Fertilizing Tomatoes

Feeding tomatoes is not quite like feeding Uncle Bob at Thanksgiving. Use a slow-release fertilizer high in phosphorus and potassium. They don’t need a buffet—just a balanced meal.


Water your tomatoes like you’re soothing a sunburn—generously but gently. A solid soak once a week will make them happier than a hound with a ham bone.


Mulch is the unsung hero of the tomato world, protecting roots like a devoted bodyguard. Straw or shredded leaves will do the trick.

Staking and Caging

Tomatoes enjoy a good support system, like a best friend or a favorite pair of jeans. Stake or cage them to keep fruit off the ground.

Shading and Covering

Extreme summer sun can turn tomatoes into sun-dried snacks. Consider shade cloth to protect them from turning into tomato raisins.


Pruning tomatoes is like giving them a little haircut—trim off the suckers to focus the plant’s energy.


Harvesting tomatoes is the sweetest part of the dance. Pick ’em when they’re a uniform color for peak flavor. But remember, green tomatoes make some fine pickles and pies!

And there you have it! Tend your tomatoes with a little love, a pinch of patience, and a hearty dose of humor, and they’ll treat you to a bountiful harvest. Happy gardening, y’all!

Tomato Variety

Y’all ready to grow some tasty ‘maters here in the Old Dominion? The kind that taste better than mama’s apple pie, and sweeter than Southern sweet tea? We got tomato varieties more diverse than our beautiful Blue Ridge landscapes, and sturdier than our historical Jamestown settlement. From tomatoes that are quicker than a Richmond NASCAR race, to those that grow as large as our Shenandoah apples, we got ’em all. So, grab your gardening hat and let’s dive into Virginia’s top 25 tomato varieties:

  1. Early Girl: Hybrid, Indeterminate, 50-60 days, VF. She’s quicker than a horse at Colonial Downs, I tell ya!
  2. Celebrity: Hybrid, Determinate, 70 days, VFFNT. Bigger celeb than George Washington himself!
  3. Roma: Heirloom, Determinate, 75-80 days, VF. Perfect for making marinara sauce for your spaghetti.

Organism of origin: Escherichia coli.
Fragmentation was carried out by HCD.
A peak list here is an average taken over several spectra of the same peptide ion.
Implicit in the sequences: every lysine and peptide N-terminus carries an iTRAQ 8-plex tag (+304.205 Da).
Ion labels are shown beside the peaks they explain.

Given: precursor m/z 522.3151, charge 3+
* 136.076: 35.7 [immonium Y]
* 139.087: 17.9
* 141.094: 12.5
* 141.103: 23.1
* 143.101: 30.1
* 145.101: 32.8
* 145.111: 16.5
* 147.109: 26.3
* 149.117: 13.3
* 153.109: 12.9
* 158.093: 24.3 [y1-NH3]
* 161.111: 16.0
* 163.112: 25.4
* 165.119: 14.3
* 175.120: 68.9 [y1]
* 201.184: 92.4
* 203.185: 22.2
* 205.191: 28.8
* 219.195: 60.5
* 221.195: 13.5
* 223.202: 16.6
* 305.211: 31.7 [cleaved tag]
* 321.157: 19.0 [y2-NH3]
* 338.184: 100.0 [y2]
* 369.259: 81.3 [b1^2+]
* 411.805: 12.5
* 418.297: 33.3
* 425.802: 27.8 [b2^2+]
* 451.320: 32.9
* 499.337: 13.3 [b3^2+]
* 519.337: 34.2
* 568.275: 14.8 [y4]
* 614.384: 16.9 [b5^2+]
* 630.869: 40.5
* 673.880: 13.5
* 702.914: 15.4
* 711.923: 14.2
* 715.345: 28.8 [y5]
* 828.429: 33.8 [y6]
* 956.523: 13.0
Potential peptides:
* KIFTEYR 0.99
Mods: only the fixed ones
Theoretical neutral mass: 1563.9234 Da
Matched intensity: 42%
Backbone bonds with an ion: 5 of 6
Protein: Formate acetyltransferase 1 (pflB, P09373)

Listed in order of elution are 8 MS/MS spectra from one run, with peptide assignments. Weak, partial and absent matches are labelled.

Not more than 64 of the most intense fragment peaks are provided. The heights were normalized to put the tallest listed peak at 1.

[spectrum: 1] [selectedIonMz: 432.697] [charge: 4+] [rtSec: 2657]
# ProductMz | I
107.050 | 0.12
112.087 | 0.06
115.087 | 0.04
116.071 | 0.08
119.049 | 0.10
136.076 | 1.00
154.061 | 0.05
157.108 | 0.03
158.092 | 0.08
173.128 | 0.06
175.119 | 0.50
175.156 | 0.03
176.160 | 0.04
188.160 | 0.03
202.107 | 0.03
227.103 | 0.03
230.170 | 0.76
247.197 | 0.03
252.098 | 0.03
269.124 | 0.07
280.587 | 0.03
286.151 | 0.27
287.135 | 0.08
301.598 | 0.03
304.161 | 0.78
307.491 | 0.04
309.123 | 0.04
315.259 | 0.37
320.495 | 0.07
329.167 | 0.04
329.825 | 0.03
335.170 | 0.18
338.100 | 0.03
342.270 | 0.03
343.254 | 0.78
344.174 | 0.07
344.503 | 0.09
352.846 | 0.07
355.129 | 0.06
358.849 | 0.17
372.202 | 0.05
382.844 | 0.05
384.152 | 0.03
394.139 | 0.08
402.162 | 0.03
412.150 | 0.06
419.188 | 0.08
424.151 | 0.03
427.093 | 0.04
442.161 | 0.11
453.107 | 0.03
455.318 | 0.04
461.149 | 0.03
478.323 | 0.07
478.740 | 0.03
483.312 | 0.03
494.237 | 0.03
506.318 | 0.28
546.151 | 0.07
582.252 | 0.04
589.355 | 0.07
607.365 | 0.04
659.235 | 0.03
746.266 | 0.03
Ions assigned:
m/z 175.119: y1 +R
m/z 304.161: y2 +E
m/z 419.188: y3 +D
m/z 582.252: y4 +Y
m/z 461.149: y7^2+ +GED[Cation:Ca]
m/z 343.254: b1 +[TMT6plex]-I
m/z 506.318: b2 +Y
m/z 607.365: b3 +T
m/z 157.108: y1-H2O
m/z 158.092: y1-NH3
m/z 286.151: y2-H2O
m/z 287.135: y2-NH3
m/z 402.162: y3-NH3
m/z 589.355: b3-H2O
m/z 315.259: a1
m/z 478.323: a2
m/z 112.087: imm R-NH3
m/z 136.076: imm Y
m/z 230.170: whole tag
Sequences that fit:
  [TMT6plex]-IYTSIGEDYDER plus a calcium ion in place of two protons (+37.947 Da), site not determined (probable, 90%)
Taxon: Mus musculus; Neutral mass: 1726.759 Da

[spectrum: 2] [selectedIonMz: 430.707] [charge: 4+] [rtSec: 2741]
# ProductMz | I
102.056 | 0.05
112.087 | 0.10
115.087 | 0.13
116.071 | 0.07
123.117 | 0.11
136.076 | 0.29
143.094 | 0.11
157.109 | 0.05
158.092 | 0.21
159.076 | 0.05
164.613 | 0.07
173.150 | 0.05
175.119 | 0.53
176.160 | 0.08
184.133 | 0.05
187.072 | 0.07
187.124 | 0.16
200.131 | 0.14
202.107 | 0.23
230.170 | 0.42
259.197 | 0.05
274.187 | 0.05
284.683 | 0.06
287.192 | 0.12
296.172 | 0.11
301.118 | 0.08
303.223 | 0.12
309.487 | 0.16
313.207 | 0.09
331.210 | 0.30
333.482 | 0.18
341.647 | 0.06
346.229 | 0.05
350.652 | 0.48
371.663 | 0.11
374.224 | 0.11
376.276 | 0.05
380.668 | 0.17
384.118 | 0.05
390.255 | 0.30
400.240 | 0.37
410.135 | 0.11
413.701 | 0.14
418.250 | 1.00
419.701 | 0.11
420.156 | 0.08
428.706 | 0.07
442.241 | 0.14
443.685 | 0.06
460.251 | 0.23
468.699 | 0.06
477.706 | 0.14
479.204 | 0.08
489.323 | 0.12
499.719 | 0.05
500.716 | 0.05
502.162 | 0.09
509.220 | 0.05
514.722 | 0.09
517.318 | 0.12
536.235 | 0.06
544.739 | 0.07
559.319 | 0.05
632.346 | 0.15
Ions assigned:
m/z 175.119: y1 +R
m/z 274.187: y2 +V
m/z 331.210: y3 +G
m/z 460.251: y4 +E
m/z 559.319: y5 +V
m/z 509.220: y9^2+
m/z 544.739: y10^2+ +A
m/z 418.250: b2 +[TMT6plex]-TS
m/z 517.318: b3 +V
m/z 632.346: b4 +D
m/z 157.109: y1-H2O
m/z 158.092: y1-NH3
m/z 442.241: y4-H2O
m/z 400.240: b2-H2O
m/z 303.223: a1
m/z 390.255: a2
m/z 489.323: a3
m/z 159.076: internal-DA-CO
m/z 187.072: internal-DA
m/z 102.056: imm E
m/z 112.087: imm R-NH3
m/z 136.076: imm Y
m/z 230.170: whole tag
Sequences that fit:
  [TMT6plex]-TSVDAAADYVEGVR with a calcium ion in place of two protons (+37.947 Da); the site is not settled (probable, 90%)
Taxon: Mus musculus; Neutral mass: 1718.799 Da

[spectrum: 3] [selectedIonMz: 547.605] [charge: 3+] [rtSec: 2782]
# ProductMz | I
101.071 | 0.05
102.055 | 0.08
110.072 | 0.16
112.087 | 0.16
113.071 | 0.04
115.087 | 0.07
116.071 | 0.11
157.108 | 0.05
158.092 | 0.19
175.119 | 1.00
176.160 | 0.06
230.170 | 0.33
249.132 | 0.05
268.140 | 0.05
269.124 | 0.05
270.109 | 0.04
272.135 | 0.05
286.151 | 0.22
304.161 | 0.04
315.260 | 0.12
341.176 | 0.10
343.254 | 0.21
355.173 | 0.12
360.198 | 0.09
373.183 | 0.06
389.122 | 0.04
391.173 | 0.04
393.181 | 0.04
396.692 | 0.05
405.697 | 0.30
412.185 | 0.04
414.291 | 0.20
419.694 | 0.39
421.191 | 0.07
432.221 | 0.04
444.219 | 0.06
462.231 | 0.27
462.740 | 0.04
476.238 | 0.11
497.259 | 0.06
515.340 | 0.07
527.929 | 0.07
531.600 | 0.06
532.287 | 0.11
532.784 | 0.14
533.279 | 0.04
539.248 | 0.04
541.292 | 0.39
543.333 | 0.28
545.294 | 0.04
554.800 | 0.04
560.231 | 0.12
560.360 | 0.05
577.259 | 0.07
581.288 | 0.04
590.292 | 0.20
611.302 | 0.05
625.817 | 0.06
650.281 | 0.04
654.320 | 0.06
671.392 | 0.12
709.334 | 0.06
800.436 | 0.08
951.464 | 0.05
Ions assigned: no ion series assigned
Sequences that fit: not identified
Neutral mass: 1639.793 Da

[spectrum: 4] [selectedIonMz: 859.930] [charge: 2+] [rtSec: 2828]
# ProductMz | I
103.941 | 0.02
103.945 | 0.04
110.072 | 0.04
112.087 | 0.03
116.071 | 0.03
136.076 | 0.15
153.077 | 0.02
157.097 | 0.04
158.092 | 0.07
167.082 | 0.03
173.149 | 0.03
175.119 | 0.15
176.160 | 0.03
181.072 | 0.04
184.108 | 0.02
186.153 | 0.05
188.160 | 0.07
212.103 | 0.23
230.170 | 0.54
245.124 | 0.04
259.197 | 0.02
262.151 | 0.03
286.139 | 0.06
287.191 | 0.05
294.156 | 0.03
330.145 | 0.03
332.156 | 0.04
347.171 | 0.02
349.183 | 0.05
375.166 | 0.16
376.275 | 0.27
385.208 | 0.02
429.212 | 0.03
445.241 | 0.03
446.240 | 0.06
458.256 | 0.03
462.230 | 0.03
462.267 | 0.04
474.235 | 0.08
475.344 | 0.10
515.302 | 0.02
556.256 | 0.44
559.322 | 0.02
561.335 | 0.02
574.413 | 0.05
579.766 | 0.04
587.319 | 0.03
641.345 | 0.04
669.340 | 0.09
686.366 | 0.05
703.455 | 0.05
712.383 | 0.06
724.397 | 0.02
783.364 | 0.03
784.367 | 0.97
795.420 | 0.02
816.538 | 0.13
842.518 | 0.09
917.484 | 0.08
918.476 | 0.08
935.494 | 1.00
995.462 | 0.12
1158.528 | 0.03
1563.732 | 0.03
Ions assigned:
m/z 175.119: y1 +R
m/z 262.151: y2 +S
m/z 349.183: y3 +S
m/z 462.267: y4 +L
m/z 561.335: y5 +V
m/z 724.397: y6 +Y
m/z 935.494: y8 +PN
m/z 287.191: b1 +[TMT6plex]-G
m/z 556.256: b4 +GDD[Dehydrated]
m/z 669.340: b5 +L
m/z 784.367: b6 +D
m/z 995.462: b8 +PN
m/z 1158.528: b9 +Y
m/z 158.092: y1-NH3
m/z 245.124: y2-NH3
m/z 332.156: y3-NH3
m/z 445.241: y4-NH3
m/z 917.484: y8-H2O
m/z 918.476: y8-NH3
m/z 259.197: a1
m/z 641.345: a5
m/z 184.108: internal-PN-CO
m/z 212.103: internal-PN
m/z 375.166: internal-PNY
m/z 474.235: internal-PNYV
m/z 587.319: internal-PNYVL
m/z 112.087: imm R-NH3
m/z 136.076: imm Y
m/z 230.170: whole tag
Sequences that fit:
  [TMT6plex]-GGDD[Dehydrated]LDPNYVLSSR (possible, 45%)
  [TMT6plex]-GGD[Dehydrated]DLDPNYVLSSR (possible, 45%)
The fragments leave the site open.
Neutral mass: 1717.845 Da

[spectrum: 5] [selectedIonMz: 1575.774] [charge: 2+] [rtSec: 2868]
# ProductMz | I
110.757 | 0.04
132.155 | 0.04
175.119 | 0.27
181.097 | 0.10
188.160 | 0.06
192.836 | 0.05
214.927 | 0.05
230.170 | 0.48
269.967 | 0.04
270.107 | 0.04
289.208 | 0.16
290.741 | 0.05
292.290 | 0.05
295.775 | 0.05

4. Super Fantastic: Hybrid, Indeterminate, 70 days, VF. Super fantastic, like our autumn foliage!
  5. Better Boy: Hybrid, Indeterminate, 70-75 days, VFN. Outperforms the boys at UVA football… sometimes.
  6. Big Beef: Hybrid, Indeterminate, 73 days, VFFNT. As robust as a Norfolk shipyard crane.
  7. Jet Star: Hybrid, Indeterminate, 70 days, VF. Faster than traffic on the I-95.
  8. Sun Gold: Hybrid, Indeterminate, 55-65 days, Fusarium Wilt. As golden as a Shenandoah sunrise.
  9. Brandywine: Heirloom, Indeterminate, 80-100 days. Aged to perfection, like our historic Mount Vernon.
  10. Cherokee Purple: Heirloom, Indeterminate, 80-90 days. As storied as our Jamestown settlement.
  11. Supersonic: Hybrid, Indeterminate, 79 days, VF. Faster than a F-22 Raptor from Langley Air Force Base.
  12. Green Zebra: Heirloom, Indeterminate, 75-80 days. As wild as our Chincoteague ponies.
  13. Beefsteak: Heirloom, Indeterminate, 85-90 days. As large and in charge as our state’s tobacco industry.
  14. Black Krim: Heirloom, Indeterminate, 80-90 days. Dark and complex, like our Civil War history.
  15. Sweet Million: Hybrid, Indeterminate, 65 days, FNT. Produces a million sweet fruits, like our state’s peaches.
  16. Pink Girl: Hybrid, Indeterminate, 76 days, VF. As charming as our historic Williamsburg.
  17. Cherry Bomb: Hybrid, Indeterminate, 64 days, FNTMV. Packs a flavor punch as strong as our navy fleet in Norfolk.
  18. Golden Jubilee: Heirloom, Indeterminate, 80 days, VF. Brighter than a Roanoke Star.
  19. Bush Early Girl: Hybrid, Determinate, 54 days, VFFNT. Early like our colonial history.
  20. Grape Tomato: Hybrid, Indeterminate, 65-70 days, VF. Small, but pack a flavor punch like our Virginia peanuts.
  21. Heatmaster: Hybrid, Determinate, 75 days, VFFFNSt. Perfect for those hot Virginian summer days.
  22. Mountain Spring: Hybrid, Determinate, 70 days, VF. Refreshing as a spring day in the Appalachian Trail.
  23. Lemon Boy: Hybrid, Indeterminate, 72 days, VFNASt. As bright and cheerful as our Dogwood blooms.
  24. Candyland Red: Hybrid, Indeterminate, 55 days. Sweeter than a Williamsburg saltwater taffy.
  25. Mountain Fresh: Hybrid, Determinate, 77 days, FFN. Tastes as fresh as a Shenandoah morning.

Alright folks, there ya go. Now, go make Virginia proud with those luscious tomatoes. Happy gardening, y’all!


Well, there you have it, Virginia! From picking the right variety to watering and harvesting, we’ve taken a rollicking tour through the world of growing tomatoes in our beautiful state. We’ve learnt that tomatoes, just like Virginians, have got character. They need a little TLC, some sweet Virginia soil, and a proper two-step with the changing weather. Sure, they might test your patience, just like trying to find your truck in a crowded county fair parking lot. But when you’re biting into that juicy, home-grown tomato, I reckon you’ll find all that pampering and primping was worth it. Happy gardening, y’all!